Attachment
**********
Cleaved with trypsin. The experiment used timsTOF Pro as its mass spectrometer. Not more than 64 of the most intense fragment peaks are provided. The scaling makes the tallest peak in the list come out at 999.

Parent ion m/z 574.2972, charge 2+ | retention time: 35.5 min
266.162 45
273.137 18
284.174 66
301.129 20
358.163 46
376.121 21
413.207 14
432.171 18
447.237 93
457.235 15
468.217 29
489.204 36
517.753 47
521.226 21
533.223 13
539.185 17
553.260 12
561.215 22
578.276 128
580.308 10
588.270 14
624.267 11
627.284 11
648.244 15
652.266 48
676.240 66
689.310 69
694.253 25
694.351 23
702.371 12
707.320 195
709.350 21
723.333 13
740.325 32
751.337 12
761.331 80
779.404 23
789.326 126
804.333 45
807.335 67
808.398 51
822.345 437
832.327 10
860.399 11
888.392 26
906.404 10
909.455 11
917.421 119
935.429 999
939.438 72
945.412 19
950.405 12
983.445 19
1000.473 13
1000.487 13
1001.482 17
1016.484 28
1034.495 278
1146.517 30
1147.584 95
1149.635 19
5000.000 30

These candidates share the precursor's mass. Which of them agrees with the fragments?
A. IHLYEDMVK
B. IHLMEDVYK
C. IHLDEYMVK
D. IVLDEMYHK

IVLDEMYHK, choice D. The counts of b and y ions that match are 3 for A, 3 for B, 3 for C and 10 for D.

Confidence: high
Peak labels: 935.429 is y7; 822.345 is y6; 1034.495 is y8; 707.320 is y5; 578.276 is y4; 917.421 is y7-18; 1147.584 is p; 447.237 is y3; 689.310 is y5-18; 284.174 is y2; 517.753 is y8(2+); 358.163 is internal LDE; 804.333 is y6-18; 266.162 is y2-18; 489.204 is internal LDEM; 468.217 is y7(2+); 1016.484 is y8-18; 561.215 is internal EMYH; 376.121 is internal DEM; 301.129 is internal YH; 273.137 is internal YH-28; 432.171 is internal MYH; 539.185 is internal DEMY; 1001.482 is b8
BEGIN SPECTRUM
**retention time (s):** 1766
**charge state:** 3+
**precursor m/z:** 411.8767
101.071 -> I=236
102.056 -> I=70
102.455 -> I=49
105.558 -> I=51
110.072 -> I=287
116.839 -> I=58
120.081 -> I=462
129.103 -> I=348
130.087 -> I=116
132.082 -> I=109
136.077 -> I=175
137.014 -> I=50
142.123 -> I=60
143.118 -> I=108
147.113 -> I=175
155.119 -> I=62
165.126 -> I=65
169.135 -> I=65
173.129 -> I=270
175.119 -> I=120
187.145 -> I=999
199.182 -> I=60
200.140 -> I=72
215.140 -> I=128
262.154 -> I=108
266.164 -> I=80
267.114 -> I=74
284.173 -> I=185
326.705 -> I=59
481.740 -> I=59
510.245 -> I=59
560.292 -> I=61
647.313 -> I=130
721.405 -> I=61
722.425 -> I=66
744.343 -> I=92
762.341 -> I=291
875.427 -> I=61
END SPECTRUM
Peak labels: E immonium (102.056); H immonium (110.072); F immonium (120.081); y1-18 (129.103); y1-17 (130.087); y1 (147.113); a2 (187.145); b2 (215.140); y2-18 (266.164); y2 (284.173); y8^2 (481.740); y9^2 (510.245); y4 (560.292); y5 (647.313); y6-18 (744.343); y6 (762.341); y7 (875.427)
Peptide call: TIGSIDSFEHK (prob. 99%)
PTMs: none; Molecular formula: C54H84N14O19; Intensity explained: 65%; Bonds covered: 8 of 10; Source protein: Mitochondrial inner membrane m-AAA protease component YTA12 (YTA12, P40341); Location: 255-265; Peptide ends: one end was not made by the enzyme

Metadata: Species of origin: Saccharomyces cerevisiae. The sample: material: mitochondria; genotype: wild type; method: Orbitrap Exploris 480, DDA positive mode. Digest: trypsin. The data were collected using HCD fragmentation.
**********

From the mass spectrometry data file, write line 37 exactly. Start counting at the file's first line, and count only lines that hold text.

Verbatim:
751.337 12